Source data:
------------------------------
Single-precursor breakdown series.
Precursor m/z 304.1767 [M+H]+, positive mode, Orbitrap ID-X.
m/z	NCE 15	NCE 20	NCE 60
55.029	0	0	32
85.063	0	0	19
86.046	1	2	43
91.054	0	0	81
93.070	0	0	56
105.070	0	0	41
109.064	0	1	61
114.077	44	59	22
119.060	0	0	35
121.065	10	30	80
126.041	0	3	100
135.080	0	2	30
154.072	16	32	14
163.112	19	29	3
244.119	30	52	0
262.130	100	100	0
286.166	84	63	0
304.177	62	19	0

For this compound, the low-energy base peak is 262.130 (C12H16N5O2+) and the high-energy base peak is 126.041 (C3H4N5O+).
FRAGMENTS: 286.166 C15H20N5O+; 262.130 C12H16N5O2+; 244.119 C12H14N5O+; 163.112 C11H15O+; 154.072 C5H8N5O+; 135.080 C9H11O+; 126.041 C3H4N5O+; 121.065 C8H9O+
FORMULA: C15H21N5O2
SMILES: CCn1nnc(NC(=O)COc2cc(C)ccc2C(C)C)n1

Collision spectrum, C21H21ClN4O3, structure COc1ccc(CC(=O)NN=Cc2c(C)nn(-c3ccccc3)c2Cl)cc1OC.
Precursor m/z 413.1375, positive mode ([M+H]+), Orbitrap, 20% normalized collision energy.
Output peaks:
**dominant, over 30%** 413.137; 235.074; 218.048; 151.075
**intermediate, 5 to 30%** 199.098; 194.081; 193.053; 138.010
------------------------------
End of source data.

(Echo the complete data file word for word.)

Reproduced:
Single-precursor breakdown series.
Precursor m/z 304.1767 [M+H]+, positive mode, Orbitrap ID-X.
m/z	NCE 15	NCE 20	NCE 60
55.029	0	0	32
85.063	0	0	19
86.046	1	2	43
91.054	0	0	81
93.070	0	0	56
105.070	0	0	41
109.064	0	1	61
114.077	44	59	22
119.060	0	0	35
121.065	10	30	80
126.041	0	3	100
135.080	0	2	30
154.072	16	32	14
163.112	19	29	3
244.119	30	52	0
262.130	100	100	0
286.166	84	63	0
304.177	62	19	0

For this compound, the low-energy base peak is 262.130 (C12H16N5O2+) and the high-energy base peak is 126.041 (C3H4N5O+).
FRAGMENTS: 286.166 C15H20N5O+; 262.130 C12H16N5O2+; 244.119 C12H14N5O+; 163.112 C11H15O+; 154.072 C5H8N5O+; 135.080 C9H11O+; 126.041 C3H4N5O+; 121.065 C8H9O+
FORMULA: C15H21N5O2
SMILES: CCn1nnc(NC(=O)COc2cc(C)ccc2C(C)C)n1

Collision spectrum, C21H21ClN4O3, structure COc1ccc(CC(=O)NN=Cc2c(C)nn(-c3ccccc3)c2Cl)cc1OC.
Precursor m/z 413.1375, positive mode ([M+H]+), Orbitrap, 20% normalized collision energy.
Output peaks:
**dominant, over 30%** 413.137; 235.074; 218.048; 151.075
**intermediate, 5 to 30%** 199.098; 194.081; 193.053; 138.010